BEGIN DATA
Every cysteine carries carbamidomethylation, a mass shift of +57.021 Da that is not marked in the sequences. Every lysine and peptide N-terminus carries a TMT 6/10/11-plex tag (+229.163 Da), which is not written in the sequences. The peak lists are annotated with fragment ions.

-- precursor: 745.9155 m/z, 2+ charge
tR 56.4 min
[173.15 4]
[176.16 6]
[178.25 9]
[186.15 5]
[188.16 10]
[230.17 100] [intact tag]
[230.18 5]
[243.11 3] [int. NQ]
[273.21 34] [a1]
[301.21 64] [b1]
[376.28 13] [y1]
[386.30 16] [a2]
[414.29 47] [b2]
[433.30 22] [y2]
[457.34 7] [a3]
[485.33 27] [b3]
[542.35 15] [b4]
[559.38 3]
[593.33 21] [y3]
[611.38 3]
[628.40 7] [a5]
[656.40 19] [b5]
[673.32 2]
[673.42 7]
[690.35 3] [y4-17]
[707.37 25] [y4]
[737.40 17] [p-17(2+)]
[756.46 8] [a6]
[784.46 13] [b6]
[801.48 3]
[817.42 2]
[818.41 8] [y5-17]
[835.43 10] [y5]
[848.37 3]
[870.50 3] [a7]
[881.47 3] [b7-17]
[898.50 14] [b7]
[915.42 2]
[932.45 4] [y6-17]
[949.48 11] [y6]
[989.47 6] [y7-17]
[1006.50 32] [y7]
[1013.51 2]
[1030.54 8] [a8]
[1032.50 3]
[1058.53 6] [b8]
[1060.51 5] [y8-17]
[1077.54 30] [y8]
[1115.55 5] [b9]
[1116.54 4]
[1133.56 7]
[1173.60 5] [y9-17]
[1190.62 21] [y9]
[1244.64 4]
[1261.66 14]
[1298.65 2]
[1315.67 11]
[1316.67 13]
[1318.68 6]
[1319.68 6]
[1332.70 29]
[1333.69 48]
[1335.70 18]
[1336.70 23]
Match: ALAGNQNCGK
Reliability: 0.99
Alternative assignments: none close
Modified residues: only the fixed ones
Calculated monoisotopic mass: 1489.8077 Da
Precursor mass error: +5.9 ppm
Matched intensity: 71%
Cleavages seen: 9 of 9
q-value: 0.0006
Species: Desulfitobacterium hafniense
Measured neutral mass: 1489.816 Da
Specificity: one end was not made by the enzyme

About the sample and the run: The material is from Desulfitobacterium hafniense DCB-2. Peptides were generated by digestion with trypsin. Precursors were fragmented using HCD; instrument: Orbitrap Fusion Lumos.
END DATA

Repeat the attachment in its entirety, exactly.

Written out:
Every cysteine carries carbamidomethylation, a mass shift of +57.021 Da that is not marked in the sequences. Every lysine and peptide N-terminus carries a TMT 6/10/11-plex tag (+229.163 Da), which is not written in the sequences. The peak lists are annotated with fragment ions.

-- precursor: 745.9155 m/z, 2+ charge
tR 56.4 min
[173.15 4]
[176.16 6]
[178.25 9]
[186.15 5]
[188.16 10]
[230.17 100] [intact tag]
[230.18 5]
[243.11 3] [int. NQ]
[273.21 34] [a1]
[301.21 64] [b1]
[376.28 13] [y1]
[386.30 16] [a2]
[414.29 47] [b2]
[433.30 22] [y2]
[457.34 7] [a3]
[485.33 27] [b3]
[542.35 15] [b4]
[559.38 3]
[593.33 21] [y3]
[611.38 3]
[628.40 7] [a5]
[656.40 19] [b5]
[673.32 2]
[673.42 7]
[690.35 3] [y4-17]
[707.37 25] [y4]
[737.40 17] [p-17(2+)]
[756.46 8] [a6]
[784.46 13] [b6]
[801.48 3]
[817.42 2]
[818.41 8] [y5-17]
[835.43 10] [y5]
[848.37 3]
[870.50 3] [a7]
[881.47 3] [b7-17]
[898.50 14] [b7]
[915.42 2]
[932.45 4] [y6-17]
[949.48 11] [y6]
[989.47 6] [y7-17]
[1006.50 32] [y7]
[1013.51 2]
[1030.54 8] [a8]
[1032.50 3]
[1058.53 6] [b8]
[1060.51 5] [y8-17]
[1077.54 30] [y8]
[1115.55 5] [b9]
[1116.54 4]
[1133.56 7]
[1173.60 5] [y9-17]
[1190.62 21] [y9]
[1244.64 4]
[1261.66 14]
[1298.65 2]
[1315.67 11]
[1316.67 13]
[1318.68 6]
[1319.68 6]
[1332.70 29]
[1333.69 48]
[1335.70 18]
[1336.70 23]
Match: ALAGNQNCGK
Reliability: 0.99
Alternative assignments: none close
Modified residues: only the fixed ones
Calculated monoisotopic mass: 1489.8077 Da
Precursor mass error: +5.9 ppm
Matched intensity: 71%
Cleavages seen: 9 of 9
q-value: 0.0006
Species: Desulfitobacterium hafniense
Measured neutral mass: 1489.816 Da
Specificity: one end was not made by the enzyme

About the sample and the run: The material is from Desulfitobacterium hafniense DCB-2. Peptides were generated by digestion with trypsin. Precursors were fragmented using HCD; instrument: Orbitrap Fusion Lumos.